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Date: Tue, 20 Aug 2013 14:39:52 -0700
From: "Jeremy Spilman" <jeremy@...link.co>
To: "discussions@...sword-hashing.net" <discussions@...sword-hashing.net>
Subject: Re: [PHC] Terminology goals

I agree it's useful for us to have some general knowledge of the hashing  
function / work factor that was in place. I think the best place for this  
is inside a published privacy policy, and it would be great if this became  
expected / established practice. Companies avoid this by claiming they  
want to keep it secret, which we know is always useless, and often harmful.

For communicating a breach to end users, I think any mention of hashing  
misses or even obfuscates the key point. The major thrust of any breach  
notification should be that the user's password is "lost" and that they  
should never use that password, on any site, ever again.

Once an attacker has all the data required to run an offline attack,  
successful password cracking will always be a function of password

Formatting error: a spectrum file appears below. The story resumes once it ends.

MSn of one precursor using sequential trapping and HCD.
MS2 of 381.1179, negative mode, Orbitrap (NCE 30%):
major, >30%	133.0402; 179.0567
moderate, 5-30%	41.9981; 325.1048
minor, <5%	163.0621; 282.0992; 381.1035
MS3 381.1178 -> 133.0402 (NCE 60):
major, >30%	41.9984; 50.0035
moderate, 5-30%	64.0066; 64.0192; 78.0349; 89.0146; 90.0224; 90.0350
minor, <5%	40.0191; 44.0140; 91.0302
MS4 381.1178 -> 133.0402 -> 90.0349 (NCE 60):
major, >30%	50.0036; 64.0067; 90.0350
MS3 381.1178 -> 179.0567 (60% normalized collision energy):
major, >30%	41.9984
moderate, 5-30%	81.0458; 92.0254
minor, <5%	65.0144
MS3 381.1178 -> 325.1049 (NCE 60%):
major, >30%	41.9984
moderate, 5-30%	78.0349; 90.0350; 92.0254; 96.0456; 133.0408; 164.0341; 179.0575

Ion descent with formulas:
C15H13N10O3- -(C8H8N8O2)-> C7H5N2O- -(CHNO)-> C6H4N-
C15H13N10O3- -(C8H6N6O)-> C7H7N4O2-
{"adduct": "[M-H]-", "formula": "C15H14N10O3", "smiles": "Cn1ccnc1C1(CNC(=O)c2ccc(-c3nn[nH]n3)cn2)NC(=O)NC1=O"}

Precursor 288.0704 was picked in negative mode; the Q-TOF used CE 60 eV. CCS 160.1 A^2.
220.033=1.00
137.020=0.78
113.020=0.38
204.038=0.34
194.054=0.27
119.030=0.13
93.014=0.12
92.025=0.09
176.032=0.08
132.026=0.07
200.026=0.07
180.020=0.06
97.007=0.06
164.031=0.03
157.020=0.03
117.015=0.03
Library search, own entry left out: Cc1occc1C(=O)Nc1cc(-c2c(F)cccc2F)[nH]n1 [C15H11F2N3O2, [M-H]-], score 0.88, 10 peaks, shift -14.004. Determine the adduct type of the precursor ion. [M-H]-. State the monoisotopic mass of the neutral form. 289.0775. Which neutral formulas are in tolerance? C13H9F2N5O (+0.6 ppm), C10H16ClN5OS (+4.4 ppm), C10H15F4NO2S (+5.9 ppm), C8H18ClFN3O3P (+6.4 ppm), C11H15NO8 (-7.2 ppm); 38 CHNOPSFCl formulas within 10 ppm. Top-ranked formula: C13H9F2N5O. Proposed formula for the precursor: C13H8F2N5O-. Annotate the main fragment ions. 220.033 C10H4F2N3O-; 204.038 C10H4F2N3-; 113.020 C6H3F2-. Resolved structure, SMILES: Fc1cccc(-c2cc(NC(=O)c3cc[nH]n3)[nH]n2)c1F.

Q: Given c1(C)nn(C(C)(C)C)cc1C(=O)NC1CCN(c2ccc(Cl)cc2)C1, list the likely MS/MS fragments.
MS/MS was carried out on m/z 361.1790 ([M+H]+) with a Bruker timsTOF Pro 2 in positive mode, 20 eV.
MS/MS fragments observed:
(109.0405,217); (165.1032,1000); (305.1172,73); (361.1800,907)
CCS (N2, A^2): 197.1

complexity and hashing complexity. In a highly simplified view of 'weak'  
and 'strong' passwords, and 'weak' and 'strong' hashing functions, you  
would need both strong passwords with strong hashing to defend against a  
short-term offline attack.

To put it another way, no amount of hashing complexity can protect a weak  
password from an offline attack. And most passwords are weak.

The biggest problem I see with the current crop of breach notifications is  
the "This means that the password files are unreadable" part. This is not  
actually true, and using scrypt or bcrypt or even PHC-Finalist-X doesn't  
make it true. Companies are hiding behind hashing, when they should be  
admitting that "Most password data breaches result in the vast majority of  
users' passwords being exposed."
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